Pennsylvania moved closer to preventing its cities and towns taxing or banning plastic shopping bags when state lawmakers narrowly approved a bill that’s designed to protect jobs in the plastic bag industry.
The state Senate on Wednesday approved the bill despite opposition from some lawmakers in both parties, from environmentalists, and from defenders of cities’ rights to determine their own policies on municipal issues like litter.
Advocates for restrictions to plastic bag use argue that the bags add to trash-disposal costs, clog drains, and represent an unnecessary addition to municipalities’ trash stream. More than 160 U.S. cities have already passed some measure to cut plastic-bag use, advocates say, and a number of other countries have sharply reduced bag use through their own taxes.
But defenders of the Pennsylvania bill say that allowing local governments to enact their own rules on curbing bags would endanger the estimated 1,500 jobs that exist at plastic bag manufacturers across the state.
That’s the argument used by Rep. Mike Hanna, a Center County Democrat who was a leading sponsor of the bill, and wants to preserve the approximately 150 jobs at the Novolex plastic bag factory in his district.
The bill was also backed by House Democratic leader Frank Dermody, along with a number of Democratic supporters. Dermody’s spokesman, Bill Patton, said the House leader backed the bill because of the “negative jobs impact” that the bill could have, although no cities have implemented such measures yet. “The potential was there” for job loss, Patton said.
The bill “prohibits political subdivisions from imposing a ban, fee, surcharge or tax on plastic bags at point of sale” but does not prevent retailers from taking their own measures to cut bag use.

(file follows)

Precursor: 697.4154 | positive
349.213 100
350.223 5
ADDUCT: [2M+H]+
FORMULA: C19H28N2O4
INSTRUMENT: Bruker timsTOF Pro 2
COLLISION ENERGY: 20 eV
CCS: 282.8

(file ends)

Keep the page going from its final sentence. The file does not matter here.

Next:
Gov. Tom Wolf has not said whether he will sign or veto the bill but his decision could be complicated by the fact that there was bipartisan support for the bill in both houses.
Wolf’s spokesman, J.J. Abbott, said the governor has opposed the bill but will make a decision on whether to sign it when he has read the final version.
“We continue to oppose the bill but the Governor will make a final decision on the bill once he reviews the version on his desk,” Abbott said.
The bill’s supporters say there’s no evidence that local taxes on bags work, and say they impose a burden on the poor who may have to pay a per-bag fee.
But the Plastic Ban Bag Report, an advocacy group, says cities including Washington, DC, Boulder, Colo., and San Jose, Ca., have cut bag use by two thirds or more after imposing a per-bag fee on shoppers.
The City of Philadelphia has opposed the bill, saying the measure would erode its right to make its own decisions on taxes and waste management. A spokesman for Mayor Jim Kenney says he is reviewing the legislation.
The Senate, which has only 16 Democratic members, passed the bill by 28 votes to 21. The House passed the bill in late April by 102 to 87, garnering the minimum number of ‘yes’ votes for passage.
Rep. Greg Vitali, a Delaware County Democrat who voted against the proposal, called it a “terrible bill” that reflects the demands of a special-interest group at the expense of the environment, and stops cities managing a matter that is legitimately an issue for themselves rather than a wider jurisdiction.
“Municipalities should have the tools to deal with municipal problems,” Vitali said. “It puts Pennsylvania in a small group of environmentally regressive states.”
Vitali said he was unaware of any Pennsylvania city, town or township that has a tax or a ban on plastic bags.